I think the most interesting aspect of St. John's Wort is that the oil from the petals turns red. In Desk Reference to Nature's Medicine (p. 338)... it states that St. John's Wort was named after St. John the Baptist and the herb is said to bloom on the saints birthday, June 24th and to bleed red oil from its flowers on August 29, the day that John the Baptist was beheaded. It also states that for centuries, St. John's wort was credited with the power to drive away devils. I personally think this refers to the known and tested uses of this plant as one of nature's best anti-depressants.
I am currently making St. John's wort oil from the flowers and parts of the leaves. Before I left on vacation I had dried some of the herb and began soaking it in olive oil. I did this however pretty early in the season, and I noticed my oil was not turning red as it should be. I think (according to my research)... that I picked the flowers a little too soon to really extract the red oil from the petals. It is now about 2 weeks since I first picked the flowers and I am on vacation. Every day I have been making herbal tea from the St. John's wort plant. In the morning I go outside and pick some fresh herbs for the day. I have been concentrating on taking St. John's wort by itself to really get a good feel for the plant.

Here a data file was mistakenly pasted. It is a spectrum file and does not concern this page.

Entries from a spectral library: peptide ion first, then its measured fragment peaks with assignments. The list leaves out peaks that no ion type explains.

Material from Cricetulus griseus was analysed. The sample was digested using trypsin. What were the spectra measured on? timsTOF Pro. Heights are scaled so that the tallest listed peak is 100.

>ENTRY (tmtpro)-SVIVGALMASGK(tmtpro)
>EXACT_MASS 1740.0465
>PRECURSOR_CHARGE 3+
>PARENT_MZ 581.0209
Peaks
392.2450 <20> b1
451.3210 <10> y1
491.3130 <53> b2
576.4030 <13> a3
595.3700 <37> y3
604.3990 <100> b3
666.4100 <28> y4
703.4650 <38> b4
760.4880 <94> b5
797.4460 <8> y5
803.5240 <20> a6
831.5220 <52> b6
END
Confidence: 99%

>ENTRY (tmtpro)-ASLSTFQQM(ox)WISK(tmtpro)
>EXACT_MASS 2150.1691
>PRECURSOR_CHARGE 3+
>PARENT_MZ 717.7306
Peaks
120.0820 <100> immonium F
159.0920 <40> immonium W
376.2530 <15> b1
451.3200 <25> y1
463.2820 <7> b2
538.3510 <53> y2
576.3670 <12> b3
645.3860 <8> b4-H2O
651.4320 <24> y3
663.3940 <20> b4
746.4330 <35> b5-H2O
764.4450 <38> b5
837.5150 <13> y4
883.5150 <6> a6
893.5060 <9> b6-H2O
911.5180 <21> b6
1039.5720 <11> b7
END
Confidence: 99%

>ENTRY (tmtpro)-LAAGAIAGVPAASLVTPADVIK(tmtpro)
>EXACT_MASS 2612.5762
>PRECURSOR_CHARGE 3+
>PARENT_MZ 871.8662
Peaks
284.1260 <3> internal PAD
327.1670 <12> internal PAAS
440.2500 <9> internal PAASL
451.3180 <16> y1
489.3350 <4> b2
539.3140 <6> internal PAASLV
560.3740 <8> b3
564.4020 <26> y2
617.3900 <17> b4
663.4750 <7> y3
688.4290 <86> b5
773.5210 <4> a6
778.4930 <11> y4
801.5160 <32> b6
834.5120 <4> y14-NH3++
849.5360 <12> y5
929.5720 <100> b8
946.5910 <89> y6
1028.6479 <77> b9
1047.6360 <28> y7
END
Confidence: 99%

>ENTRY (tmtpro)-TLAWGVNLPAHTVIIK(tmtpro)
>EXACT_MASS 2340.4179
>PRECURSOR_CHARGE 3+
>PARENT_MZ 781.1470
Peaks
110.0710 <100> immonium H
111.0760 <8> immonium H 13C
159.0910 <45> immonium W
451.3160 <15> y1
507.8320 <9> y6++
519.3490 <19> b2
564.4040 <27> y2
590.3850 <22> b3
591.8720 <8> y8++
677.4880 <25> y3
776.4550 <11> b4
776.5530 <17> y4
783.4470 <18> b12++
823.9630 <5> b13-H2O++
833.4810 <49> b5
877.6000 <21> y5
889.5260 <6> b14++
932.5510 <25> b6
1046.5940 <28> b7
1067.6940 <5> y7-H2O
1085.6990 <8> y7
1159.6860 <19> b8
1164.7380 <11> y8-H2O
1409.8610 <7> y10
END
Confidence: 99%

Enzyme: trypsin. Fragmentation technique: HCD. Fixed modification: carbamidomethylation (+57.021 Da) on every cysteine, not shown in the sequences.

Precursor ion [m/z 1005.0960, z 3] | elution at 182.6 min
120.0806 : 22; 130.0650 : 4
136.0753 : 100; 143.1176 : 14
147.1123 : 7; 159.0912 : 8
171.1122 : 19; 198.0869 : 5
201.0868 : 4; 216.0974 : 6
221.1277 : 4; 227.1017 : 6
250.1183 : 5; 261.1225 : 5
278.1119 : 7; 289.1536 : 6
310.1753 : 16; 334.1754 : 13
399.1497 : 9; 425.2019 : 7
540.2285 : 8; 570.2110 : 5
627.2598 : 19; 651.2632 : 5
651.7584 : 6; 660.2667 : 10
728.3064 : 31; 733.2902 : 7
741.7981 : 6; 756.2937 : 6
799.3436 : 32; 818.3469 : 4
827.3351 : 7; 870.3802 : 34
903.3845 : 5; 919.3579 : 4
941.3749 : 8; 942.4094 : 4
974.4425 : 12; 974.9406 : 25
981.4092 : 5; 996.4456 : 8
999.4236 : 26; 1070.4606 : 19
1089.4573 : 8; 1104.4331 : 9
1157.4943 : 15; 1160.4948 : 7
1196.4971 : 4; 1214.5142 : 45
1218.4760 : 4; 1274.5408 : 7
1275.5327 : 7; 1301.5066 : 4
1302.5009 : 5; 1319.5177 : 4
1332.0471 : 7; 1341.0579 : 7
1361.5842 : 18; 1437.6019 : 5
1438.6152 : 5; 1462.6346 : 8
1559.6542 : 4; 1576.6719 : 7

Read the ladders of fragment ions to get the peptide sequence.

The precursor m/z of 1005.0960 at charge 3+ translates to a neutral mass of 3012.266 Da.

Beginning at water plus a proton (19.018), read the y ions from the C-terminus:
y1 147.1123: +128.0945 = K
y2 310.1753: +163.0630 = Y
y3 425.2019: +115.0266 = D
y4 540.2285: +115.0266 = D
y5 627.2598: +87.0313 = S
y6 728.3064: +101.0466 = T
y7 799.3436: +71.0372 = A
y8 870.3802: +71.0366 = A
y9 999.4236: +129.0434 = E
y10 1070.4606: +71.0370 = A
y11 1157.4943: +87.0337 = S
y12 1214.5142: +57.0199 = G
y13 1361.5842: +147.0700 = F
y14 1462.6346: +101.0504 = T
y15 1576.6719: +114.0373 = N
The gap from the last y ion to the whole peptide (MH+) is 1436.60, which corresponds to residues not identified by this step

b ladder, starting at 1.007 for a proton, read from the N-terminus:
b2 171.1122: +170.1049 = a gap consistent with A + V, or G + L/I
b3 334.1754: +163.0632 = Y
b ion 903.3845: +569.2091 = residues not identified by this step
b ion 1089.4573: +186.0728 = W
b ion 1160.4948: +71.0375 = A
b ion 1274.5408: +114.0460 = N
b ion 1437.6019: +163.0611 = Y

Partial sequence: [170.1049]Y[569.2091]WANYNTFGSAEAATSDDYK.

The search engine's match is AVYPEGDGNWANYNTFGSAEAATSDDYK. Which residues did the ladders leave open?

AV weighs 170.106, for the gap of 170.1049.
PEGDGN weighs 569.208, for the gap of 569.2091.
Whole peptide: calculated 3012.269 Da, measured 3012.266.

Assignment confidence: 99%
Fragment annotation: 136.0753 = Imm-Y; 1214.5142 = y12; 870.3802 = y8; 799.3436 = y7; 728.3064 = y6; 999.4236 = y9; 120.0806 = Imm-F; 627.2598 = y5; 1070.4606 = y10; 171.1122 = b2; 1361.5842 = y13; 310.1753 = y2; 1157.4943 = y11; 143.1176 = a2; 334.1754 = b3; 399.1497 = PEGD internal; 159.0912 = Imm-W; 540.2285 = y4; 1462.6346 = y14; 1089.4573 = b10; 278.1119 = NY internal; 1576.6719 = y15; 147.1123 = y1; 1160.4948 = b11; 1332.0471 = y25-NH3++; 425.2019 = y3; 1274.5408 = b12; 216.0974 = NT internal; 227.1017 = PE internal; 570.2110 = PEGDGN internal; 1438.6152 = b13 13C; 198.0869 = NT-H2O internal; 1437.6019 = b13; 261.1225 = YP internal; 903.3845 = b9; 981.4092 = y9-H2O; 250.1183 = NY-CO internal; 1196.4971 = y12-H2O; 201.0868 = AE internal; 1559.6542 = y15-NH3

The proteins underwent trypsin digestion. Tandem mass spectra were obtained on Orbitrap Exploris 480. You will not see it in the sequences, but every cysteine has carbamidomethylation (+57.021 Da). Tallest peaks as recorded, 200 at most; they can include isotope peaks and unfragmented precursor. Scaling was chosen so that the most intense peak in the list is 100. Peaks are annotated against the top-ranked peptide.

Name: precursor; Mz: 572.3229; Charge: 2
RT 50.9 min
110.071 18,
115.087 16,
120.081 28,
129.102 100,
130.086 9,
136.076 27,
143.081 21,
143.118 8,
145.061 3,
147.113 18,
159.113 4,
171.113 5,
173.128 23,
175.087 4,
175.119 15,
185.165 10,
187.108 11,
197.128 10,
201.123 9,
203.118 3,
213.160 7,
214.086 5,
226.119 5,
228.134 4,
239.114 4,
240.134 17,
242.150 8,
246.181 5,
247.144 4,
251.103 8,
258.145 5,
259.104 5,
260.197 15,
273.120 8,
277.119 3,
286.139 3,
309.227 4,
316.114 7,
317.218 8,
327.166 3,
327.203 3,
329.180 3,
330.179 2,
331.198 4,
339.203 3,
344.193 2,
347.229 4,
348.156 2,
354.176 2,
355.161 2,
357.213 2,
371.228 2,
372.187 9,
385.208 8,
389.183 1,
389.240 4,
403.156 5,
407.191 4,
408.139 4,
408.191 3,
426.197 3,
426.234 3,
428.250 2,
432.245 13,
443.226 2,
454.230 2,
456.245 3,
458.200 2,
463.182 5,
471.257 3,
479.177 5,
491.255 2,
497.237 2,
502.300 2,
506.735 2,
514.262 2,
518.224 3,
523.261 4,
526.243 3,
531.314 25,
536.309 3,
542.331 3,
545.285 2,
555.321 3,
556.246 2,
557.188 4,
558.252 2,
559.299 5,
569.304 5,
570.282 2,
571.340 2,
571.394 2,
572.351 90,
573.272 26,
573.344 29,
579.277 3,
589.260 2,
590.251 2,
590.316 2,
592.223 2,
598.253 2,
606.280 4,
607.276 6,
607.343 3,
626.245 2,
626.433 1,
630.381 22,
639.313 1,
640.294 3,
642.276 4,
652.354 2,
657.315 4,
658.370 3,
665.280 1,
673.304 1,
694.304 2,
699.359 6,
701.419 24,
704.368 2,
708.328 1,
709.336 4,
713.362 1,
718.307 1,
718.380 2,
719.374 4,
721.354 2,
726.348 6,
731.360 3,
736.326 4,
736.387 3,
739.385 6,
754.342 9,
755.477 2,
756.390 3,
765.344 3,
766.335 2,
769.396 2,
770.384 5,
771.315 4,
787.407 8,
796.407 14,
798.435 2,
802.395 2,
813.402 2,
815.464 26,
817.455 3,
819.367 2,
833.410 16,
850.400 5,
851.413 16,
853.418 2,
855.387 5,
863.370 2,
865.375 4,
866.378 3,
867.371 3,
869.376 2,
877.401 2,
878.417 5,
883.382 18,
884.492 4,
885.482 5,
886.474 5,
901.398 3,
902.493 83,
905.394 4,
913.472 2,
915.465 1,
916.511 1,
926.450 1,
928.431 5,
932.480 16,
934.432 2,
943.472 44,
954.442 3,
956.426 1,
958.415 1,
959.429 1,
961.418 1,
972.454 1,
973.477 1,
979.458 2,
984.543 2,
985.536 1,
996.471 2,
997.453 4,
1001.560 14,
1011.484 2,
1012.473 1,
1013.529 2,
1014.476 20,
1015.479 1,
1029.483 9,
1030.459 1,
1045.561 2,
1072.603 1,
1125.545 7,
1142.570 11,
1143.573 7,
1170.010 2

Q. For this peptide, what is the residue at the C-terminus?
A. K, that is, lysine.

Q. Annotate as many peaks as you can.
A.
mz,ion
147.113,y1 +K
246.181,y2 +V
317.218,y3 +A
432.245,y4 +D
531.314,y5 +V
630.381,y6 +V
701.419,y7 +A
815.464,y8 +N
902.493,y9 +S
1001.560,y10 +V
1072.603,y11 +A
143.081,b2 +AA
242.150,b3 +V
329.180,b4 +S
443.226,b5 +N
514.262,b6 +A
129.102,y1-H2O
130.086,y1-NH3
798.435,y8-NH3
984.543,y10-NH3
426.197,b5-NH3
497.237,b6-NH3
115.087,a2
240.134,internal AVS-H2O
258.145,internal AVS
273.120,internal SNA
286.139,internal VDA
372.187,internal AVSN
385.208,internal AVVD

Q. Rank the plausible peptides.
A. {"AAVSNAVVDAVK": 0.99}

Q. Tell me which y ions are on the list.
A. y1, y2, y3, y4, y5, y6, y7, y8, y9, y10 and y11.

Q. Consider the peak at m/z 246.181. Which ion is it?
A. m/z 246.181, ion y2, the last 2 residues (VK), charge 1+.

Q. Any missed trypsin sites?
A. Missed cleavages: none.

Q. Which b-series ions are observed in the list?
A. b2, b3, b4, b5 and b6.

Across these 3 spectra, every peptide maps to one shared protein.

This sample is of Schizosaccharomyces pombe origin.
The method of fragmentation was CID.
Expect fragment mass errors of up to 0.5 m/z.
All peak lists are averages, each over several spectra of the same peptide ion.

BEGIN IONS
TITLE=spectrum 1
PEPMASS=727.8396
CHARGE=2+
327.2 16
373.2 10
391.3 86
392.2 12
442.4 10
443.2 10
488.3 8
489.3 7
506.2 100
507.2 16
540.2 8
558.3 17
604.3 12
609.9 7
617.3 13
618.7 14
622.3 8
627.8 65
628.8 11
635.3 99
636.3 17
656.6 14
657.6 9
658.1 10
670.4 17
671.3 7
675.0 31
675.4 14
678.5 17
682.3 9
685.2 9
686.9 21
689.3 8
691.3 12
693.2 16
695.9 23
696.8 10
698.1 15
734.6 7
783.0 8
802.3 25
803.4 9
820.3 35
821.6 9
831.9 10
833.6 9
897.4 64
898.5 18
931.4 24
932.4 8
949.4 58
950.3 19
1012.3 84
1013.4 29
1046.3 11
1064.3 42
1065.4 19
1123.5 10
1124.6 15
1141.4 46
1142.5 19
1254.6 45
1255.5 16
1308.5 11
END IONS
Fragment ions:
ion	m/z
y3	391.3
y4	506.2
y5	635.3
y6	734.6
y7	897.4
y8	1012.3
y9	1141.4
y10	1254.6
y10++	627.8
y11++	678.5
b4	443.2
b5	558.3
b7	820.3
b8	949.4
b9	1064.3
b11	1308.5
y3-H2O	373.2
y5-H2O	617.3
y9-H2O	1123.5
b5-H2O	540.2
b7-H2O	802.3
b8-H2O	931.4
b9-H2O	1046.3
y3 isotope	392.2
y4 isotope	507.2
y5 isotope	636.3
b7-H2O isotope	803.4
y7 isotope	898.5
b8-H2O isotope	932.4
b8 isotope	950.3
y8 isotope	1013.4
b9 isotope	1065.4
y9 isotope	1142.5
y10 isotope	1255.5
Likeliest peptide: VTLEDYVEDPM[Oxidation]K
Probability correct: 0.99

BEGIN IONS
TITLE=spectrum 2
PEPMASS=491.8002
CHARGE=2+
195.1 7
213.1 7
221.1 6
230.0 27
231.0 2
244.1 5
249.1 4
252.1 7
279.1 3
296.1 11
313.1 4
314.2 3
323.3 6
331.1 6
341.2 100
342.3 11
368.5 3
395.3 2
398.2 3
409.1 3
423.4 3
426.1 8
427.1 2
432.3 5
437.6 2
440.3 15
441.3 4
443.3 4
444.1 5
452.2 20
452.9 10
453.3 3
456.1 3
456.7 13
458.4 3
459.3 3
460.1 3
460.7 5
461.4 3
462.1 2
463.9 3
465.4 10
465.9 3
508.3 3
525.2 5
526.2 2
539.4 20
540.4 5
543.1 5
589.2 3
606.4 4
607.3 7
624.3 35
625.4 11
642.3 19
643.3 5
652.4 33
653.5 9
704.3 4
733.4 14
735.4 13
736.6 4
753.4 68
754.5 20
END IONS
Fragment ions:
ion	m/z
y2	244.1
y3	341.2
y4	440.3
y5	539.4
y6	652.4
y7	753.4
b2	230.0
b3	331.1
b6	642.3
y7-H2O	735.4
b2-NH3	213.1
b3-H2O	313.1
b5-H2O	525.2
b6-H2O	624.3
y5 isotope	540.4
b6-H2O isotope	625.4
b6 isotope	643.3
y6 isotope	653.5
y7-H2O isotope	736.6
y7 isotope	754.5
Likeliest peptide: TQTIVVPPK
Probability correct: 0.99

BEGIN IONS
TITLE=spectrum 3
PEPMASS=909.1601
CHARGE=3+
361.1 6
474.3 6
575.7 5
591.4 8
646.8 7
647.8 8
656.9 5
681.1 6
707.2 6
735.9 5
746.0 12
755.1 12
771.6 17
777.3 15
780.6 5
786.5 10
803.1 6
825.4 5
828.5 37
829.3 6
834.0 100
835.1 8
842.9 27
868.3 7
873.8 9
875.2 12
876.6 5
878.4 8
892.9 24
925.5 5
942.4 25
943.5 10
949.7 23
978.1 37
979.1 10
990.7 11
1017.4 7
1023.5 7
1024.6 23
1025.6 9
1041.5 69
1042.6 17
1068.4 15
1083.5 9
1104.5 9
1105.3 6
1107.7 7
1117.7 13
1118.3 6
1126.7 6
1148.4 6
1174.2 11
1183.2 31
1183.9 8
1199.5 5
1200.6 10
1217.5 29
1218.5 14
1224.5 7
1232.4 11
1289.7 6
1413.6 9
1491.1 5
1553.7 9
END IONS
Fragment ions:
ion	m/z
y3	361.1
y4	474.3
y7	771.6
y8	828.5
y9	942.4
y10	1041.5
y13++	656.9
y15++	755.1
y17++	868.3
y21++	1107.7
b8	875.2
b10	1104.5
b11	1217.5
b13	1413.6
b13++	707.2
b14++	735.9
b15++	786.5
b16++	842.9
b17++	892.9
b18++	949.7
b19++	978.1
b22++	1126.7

When I pick this herb, I cut off about 3-4 inches total from the top of the flowers down the stem. I boil my water on the stove and when it has boiled, I put what would be about the equivalent of 2 Tablespoons of the fresh herb into the pot, remove from heat and cover with a lid. I wait 10 minutes and when I return, the tea is a beautiful red color. So, I know that the red oil is present, but I think it will keep increasing in strength as the month continues. I will need to keep experimenting with harvest time.